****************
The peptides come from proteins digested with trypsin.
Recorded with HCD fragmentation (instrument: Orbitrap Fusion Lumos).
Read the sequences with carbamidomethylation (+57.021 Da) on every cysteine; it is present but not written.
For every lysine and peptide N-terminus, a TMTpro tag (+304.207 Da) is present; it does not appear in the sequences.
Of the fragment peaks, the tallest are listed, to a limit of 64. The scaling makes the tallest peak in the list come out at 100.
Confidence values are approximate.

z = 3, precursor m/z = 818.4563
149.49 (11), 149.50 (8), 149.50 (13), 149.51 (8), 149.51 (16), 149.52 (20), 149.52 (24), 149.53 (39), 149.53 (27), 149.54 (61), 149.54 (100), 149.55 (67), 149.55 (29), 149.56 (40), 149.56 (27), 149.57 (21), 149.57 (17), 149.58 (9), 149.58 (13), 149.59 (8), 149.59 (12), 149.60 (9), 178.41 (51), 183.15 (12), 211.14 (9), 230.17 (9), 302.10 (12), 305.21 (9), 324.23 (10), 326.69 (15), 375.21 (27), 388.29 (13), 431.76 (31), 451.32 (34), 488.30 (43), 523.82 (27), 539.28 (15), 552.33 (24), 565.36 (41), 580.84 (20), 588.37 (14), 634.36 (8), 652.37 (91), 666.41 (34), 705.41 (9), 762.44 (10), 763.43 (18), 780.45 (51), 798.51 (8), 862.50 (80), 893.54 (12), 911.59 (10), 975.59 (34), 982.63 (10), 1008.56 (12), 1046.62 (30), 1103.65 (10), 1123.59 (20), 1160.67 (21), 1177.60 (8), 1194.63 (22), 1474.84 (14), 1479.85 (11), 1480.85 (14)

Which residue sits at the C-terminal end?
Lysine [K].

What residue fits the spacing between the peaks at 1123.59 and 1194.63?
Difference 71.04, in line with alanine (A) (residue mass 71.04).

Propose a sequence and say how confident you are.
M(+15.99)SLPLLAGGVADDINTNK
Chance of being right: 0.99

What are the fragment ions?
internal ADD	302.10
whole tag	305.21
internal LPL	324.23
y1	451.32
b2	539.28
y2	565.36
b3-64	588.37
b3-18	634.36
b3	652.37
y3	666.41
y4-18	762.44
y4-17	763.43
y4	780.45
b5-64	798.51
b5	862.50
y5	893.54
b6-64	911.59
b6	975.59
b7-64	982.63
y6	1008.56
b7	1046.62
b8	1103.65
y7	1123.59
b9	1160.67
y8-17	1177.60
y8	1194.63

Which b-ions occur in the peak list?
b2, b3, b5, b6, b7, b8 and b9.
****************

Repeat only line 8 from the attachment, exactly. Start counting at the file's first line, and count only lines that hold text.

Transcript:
149.49 (11), 149.50 (8), 149.50 (13), 149.51 (8), 149.51 (16), 149.52 (20), 149.52 (24), 149.53 (39), 149.53 (27), 149.54 (61), 149.54 (100), 149.55 (67), 149.55 (29), 149.56 (40), 149.56 (27), 149.57 (21), 149.57 (17), 149.58 (9), 149.58 (13), 149.59 (8), 149.59 (12), 149.60 (9), 178.41 (51), 183.15 (12), 211.14 (9), 230.17 (9), 302.10 (12), 305.21 (9), 324.23 (10), 326.69 (15), 375.21 (27), 388.29 (13), 431.76 (31), 451.32 (34), 488.30 (43), 523.82 (27), 539.28 (15), 552.33 (24), 565.36 (41), 580.84 (20), 588.37 (14), 634.36 (8), 652.37 (91), 666.41 (34), 705.41 (9), 762.44 (10), 763.43 (18), 780.45 (51), 798.51 (8), 862.50 (80), 893.54 (12), 911.59 (10), 975.59 (34), 982.63 (10), 1008.56 (12), 1046.62 (30), 1103.65 (10), 1123.59 (20), 1160.67 (21), 1177.60 (8), 1194.63 (22), 1474.84 (14), 1479.85 (11), 1480.85 (14)